Question: Does the SDE allow me to estimate performance gains with AVX?

Question: Does the SDE allow me to estimate performance gains with AVX?

Hi,
I'm new to the AVX instruction set and the SDE emulation tools, etc... I've just been reading the overview material re the SDE and am not sure if it will allow me to estimate the performance gains that I might see when using the AVX-aware Intel C/C++ compiler. (Yes, I saw that such a compiler is in Beta, and might apply to participate in the Beta, but...) From what I've read, the SDE and tools allow me to look at the instruction mix, basic blocks, memory/register contents, etc. But I'm not sure what facilities are available to help me estimate how much faster my code will actually run with AVX (other than by manually counting instructions and memory references, etc). Can someone please let me know if/how the tools can help with such performance estimation?

Thanks and regards,

David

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No, the public SDE doesn't include a count of expected clock cycles or the like. My approach, informally, has been to profile the performance on current Core i7, and determine the time currently spent in loops which qualify for 32-byte aligned vectorization, which ought to see the performance improvement. cf Amdahl's law. Even with the restricted SDE which might count minimum cycles, it seems unlikely to give a useful result for a large application, and we haven't been encouraged to think otherwise.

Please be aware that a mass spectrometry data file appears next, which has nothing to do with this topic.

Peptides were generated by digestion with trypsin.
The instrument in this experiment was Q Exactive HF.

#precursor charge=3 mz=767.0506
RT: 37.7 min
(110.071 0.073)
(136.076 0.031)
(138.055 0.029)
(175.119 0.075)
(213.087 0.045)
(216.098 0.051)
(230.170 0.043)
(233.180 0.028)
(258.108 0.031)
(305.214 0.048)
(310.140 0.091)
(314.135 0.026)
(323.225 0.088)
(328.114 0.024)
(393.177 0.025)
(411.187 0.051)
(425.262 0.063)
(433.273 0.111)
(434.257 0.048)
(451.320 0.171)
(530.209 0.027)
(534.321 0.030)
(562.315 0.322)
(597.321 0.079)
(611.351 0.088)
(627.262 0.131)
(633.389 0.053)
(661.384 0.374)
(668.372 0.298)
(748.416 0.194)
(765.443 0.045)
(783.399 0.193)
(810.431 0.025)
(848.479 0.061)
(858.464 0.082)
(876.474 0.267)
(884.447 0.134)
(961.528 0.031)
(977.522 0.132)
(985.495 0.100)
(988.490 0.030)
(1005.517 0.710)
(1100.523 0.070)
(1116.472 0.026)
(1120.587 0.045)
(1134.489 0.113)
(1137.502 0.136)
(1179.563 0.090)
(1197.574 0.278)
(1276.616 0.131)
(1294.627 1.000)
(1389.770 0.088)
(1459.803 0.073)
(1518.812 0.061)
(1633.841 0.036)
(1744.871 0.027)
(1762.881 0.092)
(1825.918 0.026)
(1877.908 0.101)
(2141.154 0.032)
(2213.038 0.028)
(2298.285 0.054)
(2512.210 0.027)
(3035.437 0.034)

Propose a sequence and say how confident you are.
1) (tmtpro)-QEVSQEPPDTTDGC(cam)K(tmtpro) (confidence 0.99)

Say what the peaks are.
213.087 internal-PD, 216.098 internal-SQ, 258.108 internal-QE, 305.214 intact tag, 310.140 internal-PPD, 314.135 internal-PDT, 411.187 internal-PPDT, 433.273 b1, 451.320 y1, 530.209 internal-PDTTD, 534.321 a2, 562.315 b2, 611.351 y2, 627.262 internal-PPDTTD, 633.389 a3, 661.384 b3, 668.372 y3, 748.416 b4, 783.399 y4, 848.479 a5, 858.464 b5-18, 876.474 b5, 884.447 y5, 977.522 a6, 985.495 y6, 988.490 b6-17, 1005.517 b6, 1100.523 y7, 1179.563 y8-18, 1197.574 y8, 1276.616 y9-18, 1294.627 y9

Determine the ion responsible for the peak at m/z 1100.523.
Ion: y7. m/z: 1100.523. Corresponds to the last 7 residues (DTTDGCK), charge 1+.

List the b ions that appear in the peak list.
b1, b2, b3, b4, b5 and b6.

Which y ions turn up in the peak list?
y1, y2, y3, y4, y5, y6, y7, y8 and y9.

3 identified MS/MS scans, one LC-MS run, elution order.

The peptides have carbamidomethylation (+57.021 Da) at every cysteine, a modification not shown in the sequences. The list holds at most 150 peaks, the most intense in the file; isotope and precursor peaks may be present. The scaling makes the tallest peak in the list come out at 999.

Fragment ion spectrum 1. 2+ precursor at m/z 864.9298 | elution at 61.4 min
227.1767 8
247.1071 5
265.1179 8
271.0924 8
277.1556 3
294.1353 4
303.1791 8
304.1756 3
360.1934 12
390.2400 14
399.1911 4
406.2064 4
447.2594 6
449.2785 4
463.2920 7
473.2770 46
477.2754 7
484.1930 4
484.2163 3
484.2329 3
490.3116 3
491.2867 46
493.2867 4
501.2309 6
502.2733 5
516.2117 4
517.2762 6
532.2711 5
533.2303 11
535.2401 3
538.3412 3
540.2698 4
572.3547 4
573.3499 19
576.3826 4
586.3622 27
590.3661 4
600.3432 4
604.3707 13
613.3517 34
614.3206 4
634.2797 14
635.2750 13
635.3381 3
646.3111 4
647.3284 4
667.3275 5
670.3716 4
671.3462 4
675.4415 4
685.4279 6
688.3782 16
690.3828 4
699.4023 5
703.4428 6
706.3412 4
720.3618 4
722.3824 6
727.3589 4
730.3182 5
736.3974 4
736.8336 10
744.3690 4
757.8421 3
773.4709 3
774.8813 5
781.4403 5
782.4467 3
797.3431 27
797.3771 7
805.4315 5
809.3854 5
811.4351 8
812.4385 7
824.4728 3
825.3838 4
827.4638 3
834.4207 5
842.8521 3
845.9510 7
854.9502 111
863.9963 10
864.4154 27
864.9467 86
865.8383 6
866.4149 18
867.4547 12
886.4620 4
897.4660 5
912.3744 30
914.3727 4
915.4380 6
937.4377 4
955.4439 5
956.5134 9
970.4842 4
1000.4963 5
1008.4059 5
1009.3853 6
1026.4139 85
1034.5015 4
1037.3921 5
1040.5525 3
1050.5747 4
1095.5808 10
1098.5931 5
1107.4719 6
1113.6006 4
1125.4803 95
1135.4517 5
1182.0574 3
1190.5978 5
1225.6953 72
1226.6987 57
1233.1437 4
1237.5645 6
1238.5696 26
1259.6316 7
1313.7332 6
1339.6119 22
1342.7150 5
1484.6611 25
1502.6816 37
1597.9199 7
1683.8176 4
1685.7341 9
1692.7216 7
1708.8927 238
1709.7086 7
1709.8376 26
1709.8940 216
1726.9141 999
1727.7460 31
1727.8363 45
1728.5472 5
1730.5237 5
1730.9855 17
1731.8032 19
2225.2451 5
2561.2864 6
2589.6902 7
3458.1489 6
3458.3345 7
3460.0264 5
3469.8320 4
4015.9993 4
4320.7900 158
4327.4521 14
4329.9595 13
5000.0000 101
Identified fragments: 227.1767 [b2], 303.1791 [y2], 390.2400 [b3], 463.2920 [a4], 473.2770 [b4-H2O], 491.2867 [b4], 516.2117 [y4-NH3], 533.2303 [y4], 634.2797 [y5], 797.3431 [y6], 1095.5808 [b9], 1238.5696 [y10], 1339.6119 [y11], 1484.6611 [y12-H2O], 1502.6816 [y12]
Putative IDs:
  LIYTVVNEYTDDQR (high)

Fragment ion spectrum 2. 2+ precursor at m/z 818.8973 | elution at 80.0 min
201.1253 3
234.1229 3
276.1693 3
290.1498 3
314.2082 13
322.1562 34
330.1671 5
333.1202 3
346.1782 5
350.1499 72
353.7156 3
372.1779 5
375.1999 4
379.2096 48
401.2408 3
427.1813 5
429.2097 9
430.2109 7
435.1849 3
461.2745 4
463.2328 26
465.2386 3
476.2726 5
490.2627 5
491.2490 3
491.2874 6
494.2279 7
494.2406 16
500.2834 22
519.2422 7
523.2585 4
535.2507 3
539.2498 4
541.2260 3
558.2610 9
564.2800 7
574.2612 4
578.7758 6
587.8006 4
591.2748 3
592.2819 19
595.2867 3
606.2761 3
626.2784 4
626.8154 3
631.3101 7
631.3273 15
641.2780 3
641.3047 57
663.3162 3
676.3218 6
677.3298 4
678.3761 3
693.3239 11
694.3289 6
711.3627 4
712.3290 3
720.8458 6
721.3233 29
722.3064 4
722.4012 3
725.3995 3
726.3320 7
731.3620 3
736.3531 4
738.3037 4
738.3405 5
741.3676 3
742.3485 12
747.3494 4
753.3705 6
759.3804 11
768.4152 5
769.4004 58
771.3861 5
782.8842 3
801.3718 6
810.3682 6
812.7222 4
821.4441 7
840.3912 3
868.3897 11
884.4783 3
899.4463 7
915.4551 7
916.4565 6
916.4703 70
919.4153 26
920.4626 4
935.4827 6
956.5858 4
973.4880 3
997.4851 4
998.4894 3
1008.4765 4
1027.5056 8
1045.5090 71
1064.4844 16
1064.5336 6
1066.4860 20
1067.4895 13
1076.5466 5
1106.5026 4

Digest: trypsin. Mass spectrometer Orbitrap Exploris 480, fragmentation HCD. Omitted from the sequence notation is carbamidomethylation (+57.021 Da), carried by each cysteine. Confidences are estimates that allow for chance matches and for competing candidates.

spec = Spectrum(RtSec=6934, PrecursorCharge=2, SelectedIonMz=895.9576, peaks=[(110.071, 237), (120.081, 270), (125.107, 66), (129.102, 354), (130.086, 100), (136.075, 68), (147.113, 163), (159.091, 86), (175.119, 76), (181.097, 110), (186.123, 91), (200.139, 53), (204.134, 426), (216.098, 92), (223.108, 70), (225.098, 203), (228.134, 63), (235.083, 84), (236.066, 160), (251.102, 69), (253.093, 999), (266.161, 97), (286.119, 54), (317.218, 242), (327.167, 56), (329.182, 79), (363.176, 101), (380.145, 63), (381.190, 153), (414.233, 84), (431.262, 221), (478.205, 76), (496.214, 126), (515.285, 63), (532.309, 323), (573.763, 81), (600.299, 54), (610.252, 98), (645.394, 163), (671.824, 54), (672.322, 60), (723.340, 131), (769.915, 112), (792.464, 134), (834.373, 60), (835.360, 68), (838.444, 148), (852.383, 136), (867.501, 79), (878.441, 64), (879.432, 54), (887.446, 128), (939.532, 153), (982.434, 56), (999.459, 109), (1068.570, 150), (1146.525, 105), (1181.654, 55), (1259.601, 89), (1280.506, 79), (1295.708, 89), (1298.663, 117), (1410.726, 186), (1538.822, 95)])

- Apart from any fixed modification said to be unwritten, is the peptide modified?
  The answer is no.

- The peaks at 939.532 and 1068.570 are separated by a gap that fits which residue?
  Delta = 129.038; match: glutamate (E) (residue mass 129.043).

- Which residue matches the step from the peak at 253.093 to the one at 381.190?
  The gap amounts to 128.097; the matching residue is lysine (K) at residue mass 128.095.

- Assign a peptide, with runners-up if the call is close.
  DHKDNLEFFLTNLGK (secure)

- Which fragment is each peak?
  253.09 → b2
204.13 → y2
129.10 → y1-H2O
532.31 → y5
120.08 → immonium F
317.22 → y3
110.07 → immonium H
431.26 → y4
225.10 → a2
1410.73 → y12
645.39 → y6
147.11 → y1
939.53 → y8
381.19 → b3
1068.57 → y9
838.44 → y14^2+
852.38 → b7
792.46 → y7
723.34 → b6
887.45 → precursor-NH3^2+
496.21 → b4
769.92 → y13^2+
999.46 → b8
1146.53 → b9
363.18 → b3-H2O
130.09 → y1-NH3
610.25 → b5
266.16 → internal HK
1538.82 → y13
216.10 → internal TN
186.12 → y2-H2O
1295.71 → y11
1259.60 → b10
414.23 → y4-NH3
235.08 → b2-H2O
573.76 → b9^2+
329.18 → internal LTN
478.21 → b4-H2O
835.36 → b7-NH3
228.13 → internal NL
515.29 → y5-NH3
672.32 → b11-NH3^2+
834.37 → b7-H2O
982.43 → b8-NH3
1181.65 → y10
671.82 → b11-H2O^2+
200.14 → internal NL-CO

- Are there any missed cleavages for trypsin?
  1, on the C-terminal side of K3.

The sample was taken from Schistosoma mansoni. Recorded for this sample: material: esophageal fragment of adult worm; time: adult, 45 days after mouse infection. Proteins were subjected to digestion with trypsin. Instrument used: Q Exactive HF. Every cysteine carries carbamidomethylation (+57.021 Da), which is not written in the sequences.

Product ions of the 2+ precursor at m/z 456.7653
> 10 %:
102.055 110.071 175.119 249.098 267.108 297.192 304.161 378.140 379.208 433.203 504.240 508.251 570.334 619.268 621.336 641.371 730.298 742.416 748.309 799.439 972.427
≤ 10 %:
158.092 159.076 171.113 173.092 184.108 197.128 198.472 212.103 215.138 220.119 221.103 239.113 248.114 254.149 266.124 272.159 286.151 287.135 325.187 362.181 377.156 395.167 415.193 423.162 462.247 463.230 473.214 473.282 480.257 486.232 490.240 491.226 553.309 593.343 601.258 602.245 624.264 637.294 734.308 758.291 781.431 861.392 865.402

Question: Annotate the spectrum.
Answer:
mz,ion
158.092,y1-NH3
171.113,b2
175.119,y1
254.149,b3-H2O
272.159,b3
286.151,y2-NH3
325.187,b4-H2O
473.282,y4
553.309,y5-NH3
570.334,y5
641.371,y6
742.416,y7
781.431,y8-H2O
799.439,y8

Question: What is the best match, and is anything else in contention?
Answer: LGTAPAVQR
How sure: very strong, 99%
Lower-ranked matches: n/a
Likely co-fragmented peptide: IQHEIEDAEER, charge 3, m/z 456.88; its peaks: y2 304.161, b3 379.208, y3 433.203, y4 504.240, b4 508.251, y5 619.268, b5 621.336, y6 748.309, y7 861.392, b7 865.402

Others posting here seem to be interested in serial code, for later versions of AVX where fused multiply-add could shorten dependency chains. There again, one would assess hot spots which would qualify for such speedup.
We have been doing a lot of testing of the beta compiler on SSE2 machines, with the dual path -axAVX build, to locate compiler failures, e.g. where it fails to compile or breaks the SSE2 code. We are hoping to see improvement on the high code size expansion, which necessarily is big with the dual paths. It looks inescapable that large sections of a dual path executable will require no-AVX specification, depending on profiling to make the tradeoff function by function according to potential AVX performance gain, but the only obvious way to do it is with Makefile. Even a counting SDE seems unlikely to tell how much is lost by increased instruction cache misses associated with code size increase.

might want to checkout Intel Architecture Code Analyzer tool posted on whatif.intel.com last night. See: http://software.intel.com/en-us/articles/intel-architecture-code-analyzer/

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